I was reading some comments on Facebook from a friend about cars driving over the bike lanes. My friend and his family are all bike riders, as are many Tasmanians. He took photos of cars driving on the designated bike lanes which is quite dangerous and posted on Facebook. There were many. We are used to negative comments but I must say some of the comments his post attracted surprised me.
So many people showed their utter disrespect for the law (and there is one) when it comes to the bicycle lanes, and by their comments couldn’t care less about bike riders. Now, in a state that has many bike riders, I would have thought Tasmanians would be more tolerant. I pass bike riders almost daily and I have very rarely seen one doing the wrong thing. I say rarely because yes, there are the odd ones who break the law, but hey, they are not alone. There are many motorists who break the law every day. There are motorists who park in a disabled park when they shouldn’t. There are motorists who speed, cut other motorists off, and some that don’t register their cars.
There are people who don’t keep dogs on a leash where they should and others who let their kids run amok in supermarkets. The list goes on. All these things can cause problems.
I can’t understand why someone who is worried about his safety and the safety of others can attract such comments. It’s not hard to be patient when passing cyclists. It’s not hard to stay within your lane and not the cyclist lane just as a car driver should stay within one lane. It’s not hard to think how you would feel if your child was hit by a car while riding a bike. The road is a public thoroughfare so yes, they should be allowed to ride.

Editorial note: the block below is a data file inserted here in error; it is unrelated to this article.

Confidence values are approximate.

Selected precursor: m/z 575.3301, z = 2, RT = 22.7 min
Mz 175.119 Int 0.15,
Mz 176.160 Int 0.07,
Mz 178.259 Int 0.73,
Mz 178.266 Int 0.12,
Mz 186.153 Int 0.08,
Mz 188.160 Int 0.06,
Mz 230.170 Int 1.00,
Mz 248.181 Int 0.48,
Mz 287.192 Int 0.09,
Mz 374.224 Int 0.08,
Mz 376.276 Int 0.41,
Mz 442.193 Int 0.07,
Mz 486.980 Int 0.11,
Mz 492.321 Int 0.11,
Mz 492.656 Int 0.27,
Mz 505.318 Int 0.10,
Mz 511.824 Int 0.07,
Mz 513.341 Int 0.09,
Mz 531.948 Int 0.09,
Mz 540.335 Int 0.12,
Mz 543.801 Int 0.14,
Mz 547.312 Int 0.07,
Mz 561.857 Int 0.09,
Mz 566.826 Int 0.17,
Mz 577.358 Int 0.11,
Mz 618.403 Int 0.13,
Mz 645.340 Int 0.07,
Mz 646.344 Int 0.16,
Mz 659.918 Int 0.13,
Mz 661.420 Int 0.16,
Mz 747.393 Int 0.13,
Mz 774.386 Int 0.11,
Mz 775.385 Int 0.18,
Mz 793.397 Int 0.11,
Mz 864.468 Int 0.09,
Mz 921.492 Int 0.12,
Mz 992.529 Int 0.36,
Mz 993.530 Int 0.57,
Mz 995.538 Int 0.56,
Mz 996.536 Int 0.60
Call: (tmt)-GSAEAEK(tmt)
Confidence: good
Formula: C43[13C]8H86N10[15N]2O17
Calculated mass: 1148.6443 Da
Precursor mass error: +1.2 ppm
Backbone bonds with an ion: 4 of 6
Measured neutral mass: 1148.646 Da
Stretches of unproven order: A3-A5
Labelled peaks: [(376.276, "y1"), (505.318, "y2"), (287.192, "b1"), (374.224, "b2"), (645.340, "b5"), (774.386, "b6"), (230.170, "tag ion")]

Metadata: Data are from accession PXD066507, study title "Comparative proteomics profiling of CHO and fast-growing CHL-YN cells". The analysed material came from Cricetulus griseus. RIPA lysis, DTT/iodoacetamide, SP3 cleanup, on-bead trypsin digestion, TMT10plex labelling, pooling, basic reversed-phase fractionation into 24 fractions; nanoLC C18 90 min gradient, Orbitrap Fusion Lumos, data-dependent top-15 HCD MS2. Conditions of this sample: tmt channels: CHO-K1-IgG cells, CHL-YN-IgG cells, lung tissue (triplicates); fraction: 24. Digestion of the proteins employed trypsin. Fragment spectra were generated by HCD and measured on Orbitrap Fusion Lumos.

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It’s not hard to see that mum is struggling with the shopping and perhaps has no-one to take care of the kids. Are your kids perfect? Do you always do the right thing where your pet is concerned? Does no-one remember what it was like to be calm, tolerant and friendly?
To the drivers out there who are impatient with cyclists or drive in the bike lane, breathe in, and relax. You probably won’t get to your destination quicker with your impatient behaviour, and your life probably won’t change if you’re a few minutes late. But if you don’t pass safely or you drive in the bike lane, someone else’s life and yours could be changed forever.
Do you agree with Fran on road etiquette between cyclists and drivers?